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(video: http://bit.ly/Ep158empower2021vid and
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3. Give credit automatically.
If folks contribute, you PROBABLY want just give a co-write to squash any future disagreements. —Remember you and your buddy that were jamming? If he contributes in ANY way to what you end up creating, you PROBABLY should list him on the copyright form and when you publish your song. —I think I am going to call this the “Don’t Be Prince” rule. 🙄 –That way, if—and when—you get a sweet deal from some fancy synch licensing house, he will be set up to get what he is owed WITHOUT him having to come ask for it. By automatically giving credit (where credit is due), you send the signal that you are fair and that ideas won’t get taken and used without acknowledgement and that any potential monetary or notoriety is already in the pipeline for his/her efforts. That gets the partnership started on the right foot and allows people to more willingly share ideas with you.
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4. Keep an open mind.
Having said that, we don’t recommend that you take a song that you ALREADY have a pretty solid plan for to a jam session. —As we have said before, some songs are already written inside your head and you are just taking dictation; whereas other songs are just rough sketches with no particular early direction. Take the ones with no definite shape; unless you DO want input from others. Remember, that your song might make it take shape into a direction that you didn’t see coming. In fact, it’s GREAT to take a song in when you are stuck, so that a co-writer can help. (For example, Paul McCartney used to look to John Lennon to help him find the bridge in songs that McCartney had started.) In this way, collaborating can open up new possibilities for your song that you would not think of on your own.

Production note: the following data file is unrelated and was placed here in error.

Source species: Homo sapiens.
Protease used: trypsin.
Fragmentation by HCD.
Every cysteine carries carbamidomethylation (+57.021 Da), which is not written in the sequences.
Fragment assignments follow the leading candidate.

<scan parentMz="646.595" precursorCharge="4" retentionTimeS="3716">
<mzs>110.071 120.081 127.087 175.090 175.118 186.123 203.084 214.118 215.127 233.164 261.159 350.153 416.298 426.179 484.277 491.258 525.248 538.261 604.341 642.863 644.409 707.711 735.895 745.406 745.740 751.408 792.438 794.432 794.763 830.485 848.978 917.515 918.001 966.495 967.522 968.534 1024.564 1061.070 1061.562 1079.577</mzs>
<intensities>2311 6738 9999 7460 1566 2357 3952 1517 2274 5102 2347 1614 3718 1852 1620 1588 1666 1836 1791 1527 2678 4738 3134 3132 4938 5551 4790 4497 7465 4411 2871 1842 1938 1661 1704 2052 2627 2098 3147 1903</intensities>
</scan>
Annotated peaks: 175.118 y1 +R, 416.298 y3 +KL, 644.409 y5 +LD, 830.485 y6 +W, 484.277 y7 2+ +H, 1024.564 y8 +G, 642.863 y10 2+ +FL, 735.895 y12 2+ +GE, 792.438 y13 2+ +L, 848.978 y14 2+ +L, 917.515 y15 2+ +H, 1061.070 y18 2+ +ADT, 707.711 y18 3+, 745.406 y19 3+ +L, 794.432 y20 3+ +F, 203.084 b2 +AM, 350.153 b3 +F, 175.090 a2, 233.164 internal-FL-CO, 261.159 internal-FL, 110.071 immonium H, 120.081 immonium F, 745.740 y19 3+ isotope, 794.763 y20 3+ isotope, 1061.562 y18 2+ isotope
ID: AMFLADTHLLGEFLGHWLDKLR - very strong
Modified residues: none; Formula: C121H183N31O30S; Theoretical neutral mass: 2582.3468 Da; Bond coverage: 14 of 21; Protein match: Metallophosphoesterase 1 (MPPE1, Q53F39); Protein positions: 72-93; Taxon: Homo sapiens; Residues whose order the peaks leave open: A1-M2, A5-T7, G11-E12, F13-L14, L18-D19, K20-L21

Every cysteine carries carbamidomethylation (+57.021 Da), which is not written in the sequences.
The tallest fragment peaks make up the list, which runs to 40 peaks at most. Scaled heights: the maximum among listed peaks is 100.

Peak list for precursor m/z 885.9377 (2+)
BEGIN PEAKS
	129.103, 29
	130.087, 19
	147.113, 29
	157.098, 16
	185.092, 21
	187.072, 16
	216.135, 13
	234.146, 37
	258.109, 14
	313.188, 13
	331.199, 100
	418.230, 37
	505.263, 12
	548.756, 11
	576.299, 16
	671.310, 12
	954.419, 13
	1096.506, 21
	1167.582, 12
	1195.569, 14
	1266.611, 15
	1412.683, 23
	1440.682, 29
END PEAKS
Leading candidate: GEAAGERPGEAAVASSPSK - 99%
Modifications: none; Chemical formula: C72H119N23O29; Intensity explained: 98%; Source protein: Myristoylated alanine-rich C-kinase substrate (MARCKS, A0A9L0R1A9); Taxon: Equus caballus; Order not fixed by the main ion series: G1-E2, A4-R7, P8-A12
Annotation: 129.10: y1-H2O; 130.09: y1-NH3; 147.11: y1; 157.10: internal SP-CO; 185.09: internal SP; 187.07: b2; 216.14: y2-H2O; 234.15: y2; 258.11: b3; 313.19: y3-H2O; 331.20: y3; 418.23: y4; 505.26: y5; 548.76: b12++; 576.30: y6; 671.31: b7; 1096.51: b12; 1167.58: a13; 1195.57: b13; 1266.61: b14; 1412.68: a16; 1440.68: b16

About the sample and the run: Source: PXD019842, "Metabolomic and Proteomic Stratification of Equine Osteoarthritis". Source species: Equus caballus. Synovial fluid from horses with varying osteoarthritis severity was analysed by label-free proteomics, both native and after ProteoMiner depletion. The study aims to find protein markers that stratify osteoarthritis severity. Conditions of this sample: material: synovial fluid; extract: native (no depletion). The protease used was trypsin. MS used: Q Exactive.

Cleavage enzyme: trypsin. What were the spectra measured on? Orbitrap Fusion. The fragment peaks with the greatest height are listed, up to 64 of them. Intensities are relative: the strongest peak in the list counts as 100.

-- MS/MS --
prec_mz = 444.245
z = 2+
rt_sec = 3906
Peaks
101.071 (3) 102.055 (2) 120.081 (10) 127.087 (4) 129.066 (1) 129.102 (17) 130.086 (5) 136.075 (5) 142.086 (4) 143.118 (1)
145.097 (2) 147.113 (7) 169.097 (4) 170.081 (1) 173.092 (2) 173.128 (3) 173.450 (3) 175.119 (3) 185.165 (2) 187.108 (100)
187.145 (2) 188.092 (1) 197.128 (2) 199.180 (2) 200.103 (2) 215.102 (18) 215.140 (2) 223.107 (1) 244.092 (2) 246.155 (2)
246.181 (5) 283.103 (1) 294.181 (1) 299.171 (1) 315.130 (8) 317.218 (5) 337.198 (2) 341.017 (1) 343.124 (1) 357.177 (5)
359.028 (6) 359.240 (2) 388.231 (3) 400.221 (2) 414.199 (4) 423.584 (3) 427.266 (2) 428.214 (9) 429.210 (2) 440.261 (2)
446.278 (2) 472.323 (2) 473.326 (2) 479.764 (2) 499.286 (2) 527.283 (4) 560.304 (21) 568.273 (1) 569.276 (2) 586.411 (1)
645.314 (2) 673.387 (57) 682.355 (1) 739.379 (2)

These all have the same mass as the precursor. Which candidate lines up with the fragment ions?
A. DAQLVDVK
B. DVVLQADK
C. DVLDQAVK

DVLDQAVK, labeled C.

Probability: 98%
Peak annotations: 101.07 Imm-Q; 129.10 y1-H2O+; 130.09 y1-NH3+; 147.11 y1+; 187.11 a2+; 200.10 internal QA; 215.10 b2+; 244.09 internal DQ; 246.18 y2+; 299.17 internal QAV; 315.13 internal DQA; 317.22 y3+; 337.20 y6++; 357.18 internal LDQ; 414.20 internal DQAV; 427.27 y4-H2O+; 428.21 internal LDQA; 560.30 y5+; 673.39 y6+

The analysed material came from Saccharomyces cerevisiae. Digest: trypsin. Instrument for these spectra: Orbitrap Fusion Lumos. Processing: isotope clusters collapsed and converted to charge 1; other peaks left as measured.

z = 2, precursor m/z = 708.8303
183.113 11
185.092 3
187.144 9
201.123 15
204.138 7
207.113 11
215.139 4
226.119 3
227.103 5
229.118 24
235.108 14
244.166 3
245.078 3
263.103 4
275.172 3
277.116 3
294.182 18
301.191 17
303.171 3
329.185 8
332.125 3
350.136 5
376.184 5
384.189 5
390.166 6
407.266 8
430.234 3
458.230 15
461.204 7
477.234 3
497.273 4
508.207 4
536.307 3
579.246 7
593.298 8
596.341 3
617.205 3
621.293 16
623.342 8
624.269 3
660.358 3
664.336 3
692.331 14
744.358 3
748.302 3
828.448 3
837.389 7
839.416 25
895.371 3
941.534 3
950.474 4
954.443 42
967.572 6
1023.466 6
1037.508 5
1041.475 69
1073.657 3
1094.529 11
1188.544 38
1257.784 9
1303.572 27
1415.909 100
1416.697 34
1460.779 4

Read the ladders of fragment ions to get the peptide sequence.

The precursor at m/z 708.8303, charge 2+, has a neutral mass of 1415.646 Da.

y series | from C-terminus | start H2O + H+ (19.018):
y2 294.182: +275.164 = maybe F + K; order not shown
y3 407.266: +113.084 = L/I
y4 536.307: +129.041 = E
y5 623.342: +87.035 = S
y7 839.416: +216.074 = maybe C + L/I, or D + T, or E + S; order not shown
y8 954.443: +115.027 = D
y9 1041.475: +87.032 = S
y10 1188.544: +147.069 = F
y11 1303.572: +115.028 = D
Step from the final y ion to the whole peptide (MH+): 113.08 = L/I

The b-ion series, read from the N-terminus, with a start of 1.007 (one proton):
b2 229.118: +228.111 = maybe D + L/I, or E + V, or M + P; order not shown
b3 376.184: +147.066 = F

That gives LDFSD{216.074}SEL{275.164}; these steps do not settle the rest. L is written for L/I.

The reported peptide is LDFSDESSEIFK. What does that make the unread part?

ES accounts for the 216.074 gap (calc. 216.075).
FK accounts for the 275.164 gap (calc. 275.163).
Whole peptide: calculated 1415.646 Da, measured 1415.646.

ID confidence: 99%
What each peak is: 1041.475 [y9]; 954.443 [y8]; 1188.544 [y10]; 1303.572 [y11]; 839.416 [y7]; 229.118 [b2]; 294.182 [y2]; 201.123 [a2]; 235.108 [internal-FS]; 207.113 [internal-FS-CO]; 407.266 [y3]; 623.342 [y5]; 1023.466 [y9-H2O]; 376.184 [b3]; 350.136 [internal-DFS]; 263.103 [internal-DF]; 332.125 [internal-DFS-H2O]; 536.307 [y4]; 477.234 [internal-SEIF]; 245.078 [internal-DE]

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5. Find a good fit.
Choose someone who has a complementary skill set to yours. For instance, if they are great at cowbell—and you are not—then get them to shake that thing on your track! 🥁 By getting someone to do something that you KNOW you cannot do without them will make you more excited for—and potentially more satisfied with—the collaboration. Alternatively, if it’s someone that you genuinely revere what they do, then it’s likely that you’ll appreciate the “touch” they give your project. Either way, it’s great when you find someone who’s skills are ALREADY suited to what you like. It raises the chances that this will be a successful collaboration.